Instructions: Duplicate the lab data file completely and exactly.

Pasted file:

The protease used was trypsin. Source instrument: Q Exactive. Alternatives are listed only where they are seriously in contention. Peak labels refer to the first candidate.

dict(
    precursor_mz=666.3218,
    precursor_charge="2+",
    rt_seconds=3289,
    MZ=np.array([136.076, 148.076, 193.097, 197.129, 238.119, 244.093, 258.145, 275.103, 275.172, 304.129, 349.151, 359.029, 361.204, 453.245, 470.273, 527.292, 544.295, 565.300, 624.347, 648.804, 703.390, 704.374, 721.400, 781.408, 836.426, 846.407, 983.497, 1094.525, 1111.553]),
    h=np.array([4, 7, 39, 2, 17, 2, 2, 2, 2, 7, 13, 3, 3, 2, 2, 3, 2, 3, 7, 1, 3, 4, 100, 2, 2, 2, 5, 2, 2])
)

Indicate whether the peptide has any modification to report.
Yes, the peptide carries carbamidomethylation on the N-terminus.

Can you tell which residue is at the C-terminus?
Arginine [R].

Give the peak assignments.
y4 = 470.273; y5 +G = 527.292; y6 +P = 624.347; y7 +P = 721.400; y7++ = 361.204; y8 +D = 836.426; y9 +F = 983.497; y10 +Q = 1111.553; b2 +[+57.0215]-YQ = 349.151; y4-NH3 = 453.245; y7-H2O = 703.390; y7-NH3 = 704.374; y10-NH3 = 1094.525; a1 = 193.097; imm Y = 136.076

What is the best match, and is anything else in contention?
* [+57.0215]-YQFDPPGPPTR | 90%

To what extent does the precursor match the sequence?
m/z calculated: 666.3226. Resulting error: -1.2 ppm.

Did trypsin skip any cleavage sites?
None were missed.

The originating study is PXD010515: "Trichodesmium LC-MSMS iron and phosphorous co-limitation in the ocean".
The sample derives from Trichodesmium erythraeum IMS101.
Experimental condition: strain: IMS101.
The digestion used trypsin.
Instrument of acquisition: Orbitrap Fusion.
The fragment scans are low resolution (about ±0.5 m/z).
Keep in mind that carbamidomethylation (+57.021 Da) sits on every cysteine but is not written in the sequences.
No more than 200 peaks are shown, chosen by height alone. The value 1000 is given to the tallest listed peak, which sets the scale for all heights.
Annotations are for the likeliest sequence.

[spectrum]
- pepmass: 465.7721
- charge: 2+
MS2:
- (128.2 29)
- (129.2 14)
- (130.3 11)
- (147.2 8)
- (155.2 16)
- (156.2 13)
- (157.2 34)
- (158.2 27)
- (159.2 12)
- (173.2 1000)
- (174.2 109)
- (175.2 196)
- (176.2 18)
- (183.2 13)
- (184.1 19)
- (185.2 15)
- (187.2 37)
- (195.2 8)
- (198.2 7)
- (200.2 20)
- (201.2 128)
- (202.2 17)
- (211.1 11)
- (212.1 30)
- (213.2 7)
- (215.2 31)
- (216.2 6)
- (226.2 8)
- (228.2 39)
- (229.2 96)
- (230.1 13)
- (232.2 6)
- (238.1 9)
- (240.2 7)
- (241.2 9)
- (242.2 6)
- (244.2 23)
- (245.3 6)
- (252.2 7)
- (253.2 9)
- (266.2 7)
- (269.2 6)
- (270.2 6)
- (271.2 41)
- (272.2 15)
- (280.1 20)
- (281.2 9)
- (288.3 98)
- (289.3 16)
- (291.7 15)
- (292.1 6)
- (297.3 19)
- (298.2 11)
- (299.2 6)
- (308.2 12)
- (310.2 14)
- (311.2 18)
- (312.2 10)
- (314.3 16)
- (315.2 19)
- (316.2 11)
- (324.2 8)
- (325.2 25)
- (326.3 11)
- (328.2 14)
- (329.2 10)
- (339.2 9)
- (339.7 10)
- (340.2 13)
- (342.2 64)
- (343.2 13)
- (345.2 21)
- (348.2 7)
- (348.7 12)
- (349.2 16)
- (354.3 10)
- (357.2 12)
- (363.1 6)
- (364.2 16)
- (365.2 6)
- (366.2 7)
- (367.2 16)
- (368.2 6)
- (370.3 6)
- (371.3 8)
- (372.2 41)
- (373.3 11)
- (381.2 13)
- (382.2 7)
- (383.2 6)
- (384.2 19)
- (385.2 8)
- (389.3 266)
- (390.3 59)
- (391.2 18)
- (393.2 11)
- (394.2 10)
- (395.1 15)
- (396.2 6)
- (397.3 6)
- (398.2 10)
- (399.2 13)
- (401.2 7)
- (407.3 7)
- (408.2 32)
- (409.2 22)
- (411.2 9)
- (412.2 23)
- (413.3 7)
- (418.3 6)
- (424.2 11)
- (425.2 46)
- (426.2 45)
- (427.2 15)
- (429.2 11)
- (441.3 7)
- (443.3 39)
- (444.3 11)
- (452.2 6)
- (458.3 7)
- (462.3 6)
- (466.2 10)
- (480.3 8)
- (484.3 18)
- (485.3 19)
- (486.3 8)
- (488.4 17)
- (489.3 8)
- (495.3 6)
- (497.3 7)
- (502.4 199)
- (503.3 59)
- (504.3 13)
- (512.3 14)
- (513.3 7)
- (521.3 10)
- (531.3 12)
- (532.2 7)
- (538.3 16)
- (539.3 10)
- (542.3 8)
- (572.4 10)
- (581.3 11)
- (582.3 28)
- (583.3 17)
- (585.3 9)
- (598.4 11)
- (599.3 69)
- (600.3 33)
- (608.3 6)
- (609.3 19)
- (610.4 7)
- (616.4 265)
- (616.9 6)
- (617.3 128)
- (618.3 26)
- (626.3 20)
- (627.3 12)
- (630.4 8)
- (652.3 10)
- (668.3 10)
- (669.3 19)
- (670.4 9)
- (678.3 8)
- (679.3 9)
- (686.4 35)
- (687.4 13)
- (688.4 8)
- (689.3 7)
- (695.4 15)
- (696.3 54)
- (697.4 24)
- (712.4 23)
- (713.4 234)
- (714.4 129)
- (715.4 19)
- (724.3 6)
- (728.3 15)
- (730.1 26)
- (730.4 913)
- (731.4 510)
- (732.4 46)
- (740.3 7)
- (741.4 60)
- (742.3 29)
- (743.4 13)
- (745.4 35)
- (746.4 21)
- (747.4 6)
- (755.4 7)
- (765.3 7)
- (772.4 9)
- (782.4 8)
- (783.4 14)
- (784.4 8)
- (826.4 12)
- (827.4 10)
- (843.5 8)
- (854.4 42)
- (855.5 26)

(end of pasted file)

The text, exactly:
The protease used was trypsin. Source instrument: Q Exactive. Alternatives are listed only where they are seriously in contention. Peak labels refer to the first candidate.

dict(
    precursor_mz=666.3218,
    precursor_charge="2+",
    rt_seconds=3289,
    MZ=np.array([136.076, 148.076, 193.097, 197.129, 238.119, 244.093, 258.145, 275.103, 275.172, 304.129, 349.151, 359.029, 361.204, 453.245, 470.273, 527.292, 544.295, 565.300, 624.347, 648.804, 703.390, 704.374, 721.400, 781.408, 836.426, 846.407, 983.497, 1094.525, 1111.553]),
    h=np.array([4, 7, 39, 2, 17, 2, 2, 2, 2, 7, 13, 3, 3, 2, 2, 3, 2, 3, 7, 1, 3, 4, 100, 2, 2, 2, 5, 2, 2])
)

Indicate whether the peptide has any modification to report.
Yes, the peptide carries carbamidomethylation on the N-terminus.

Can you tell which residue is at the C-terminus?
Arginine [R].

Give the peak assignments.
y4 = 470.273; y5 +G = 527.292; y6 +P = 624.347; y7 +P = 721.400; y7++ = 361.204; y8 +D = 836.426; y9 +F = 983.497; y10 +Q = 1111.553; b2 +[+57.0215]-YQ = 349.151; y4-NH3 = 453.245; y7-H2O = 703.390; y7-NH3 = 704.374; y10-NH3 = 1094.525; a1 = 193.097; imm Y = 136.076

What is the best match, and is anything else in contention?
* [+57.0215]-YQFDPPGPPTR | 90%

To what extent does the precursor match the sequence?
m/z calculated: 666.3226. Resulting error: -1.2 ppm.

Did trypsin skip any cleavage sites?
None were missed.

The originating study is PXD010515: "Trichodesmium LC-MSMS iron and phosphorous co-limitation in the ocean".
The sample derives from Trichodesmium erythraeum IMS101.
Experimental condition: strain: IMS101.
The digestion used trypsin.
Instrument of acquisition: Orbitrap Fusion.
The fragment scans are low resolution (about ±0.5 m/z).
Keep in mind that carbamidomethylation (+57.021 Da) sits on every cysteine but is not written in the sequences.
No more than 200 peaks are shown, chosen by height alone. The value 1000 is given to the tallest listed peak, which sets the scale for all heights.
Annotations are for the likeliest sequence.

[spectrum]
- pepmass: 465.7721
- charge: 2+
MS2:
- (128.2 29)
- (129.2 14)
- (130.3 11)
- (147.2 8)
- (155.2 16)
- (156.2 13)
- (157.2 34)
- (158.2 27)
- (159.2 12)
- (173.2 1000)
- (174.2 109)
- (175.2 196)
- (176.2 18)
- (183.2 13)
- (184.1 19)
- (185.2 15)
- (187.2 37)
- (195.2 8)
- (198.2 7)
- (200.2 20)
- (201.2 128)
- (202.2 17)
- (211.1 11)
- (212.1 30)
- (213.2 7)
- (215.2 31)
- (216.2 6)
- (226.2 8)
- (228.2 39)
- (229.2 96)
- (230.1 13)
- (232.2 6)
- (238.1 9)
- (240.2 7)
- (241.2 9)
- (242.2 6)
- (244.2 23)
- (245.3 6)
- (252.2 7)
- (253.2 9)
- (266.2 7)
- (269.2 6)
- (270.2 6)
- (271.2 41)
- (272.2 15)
- (280.1 20)
- (281.2 9)
- (288.3 98)
- (289.3 16)
- (291.7 15)
- (292.1 6)
- (297.3 19)
- (298.2 11)
- (299.2 6)
- (308.2 12)
- (310.2 14)
- (311.2 18)
- (312.2 10)
- (314.3 16)
- (315.2 19)
- (316.2 11)
- (324.2 8)
- (325.2 25)
- (326.3 11)
- (328.2 14)
- (329.2 10)
- (339.2 9)
- (339.7 10)
- (340.2 13)
- (342.2 64)
- (343.2 13)
- (345.2 21)
- (348.2 7)
- (348.7 12)
- (349.2 16)
- (354.3 10)
- (357.2 12)
- (363.1 6)
- (364.2 16)
- (365.2 6)
- (366.2 7)
- (367.2 16)
- (368.2 6)
- (370.3 6)
- (371.3 8)
- (372.2 41)
- (373.3 11)
- (381.2 13)
- (382.2 7)
- (383.2 6)
- (384.2 19)
- (385.2 8)
- (389.3 266)
- (390.3 59)
- (391.2 18)
- (393.2 11)
- (394.2 10)
- (395.1 15)
- (396.2 6)
- (397.3 6)
- (398.2 10)
- (399.2 13)
- (401.2 7)
- (407.3 7)
- (408.2 32)
- (409.2 22)
- (411.2 9)
- (412.2 23)
- (413.3 7)
- (418.3 6)
- (424.2 11)
- (425.2 46)
- (426.2 45)
- (427.2 15)
- (429.2 11)
- (441.3 7)
- (443.3 39)
- (444.3 11)
- (452.2 6)
- (458.3 7)
- (462.3 6)
- (466.2 10)
- (480.3 8)
- (484.3 18)
- (485.3 19)
- (486.3 8)
- (488.4 17)
- (489.3 8)
- (495.3 6)
- (497.3 7)
- (502.4 199)
- (503.3 59)
- (504.3 13)
- (512.3 14)
- (513.3 7)
- (521.3 10)
- (531.3 12)
- (532.2 7)
- (538.3 16)
- (539.3 10)
- (542.3 8)
- (572.4 10)
- (581.3 11)
- (582.3 28)
- (583.3 17)
- (585.3 9)
- (598.4 11)
- (599.3 69)
- (600.3 33)
- (608.3 6)
- (609.3 19)
- (610.4 7)
- (616.4 265)
- (616.9 6)
- (617.3 128)
- (618.3 26)
- (626.3 20)
- (627.3 12)
- (630.4 8)
- (652.3 10)
- (668.3 10)
- (669.3 19)
- (670.4 9)
- (678.3 8)
- (679.3 9)
- (686.4 35)
- (687.4 13)
- (688.4 8)
- (689.3 7)
- (695.4 15)
- (696.3 54)
- (697.4 24)
- (712.4 23)
- (713.4 234)
- (714.4 129)
- (715.4 19)
- (724.3 6)
- (728.3 15)
- (730.1 26)
- (730.4 913)
- (731.4 510)
- (732.4 46)
- (740.3 7)
- (741.4 60)
- (742.3 29)
- (743.4 13)
- (745.4 35)
- (746.4 21)
- (747.4 6)
- (755.4 7)
- (765.3 7)
- (772.4 9)
- (782.4 8)
- (783.4 14)
- (784.4 8)
- (826.4 12)
- (827.4 10)
- (843.5 8)
- (854.4 42)
- (855.5 26)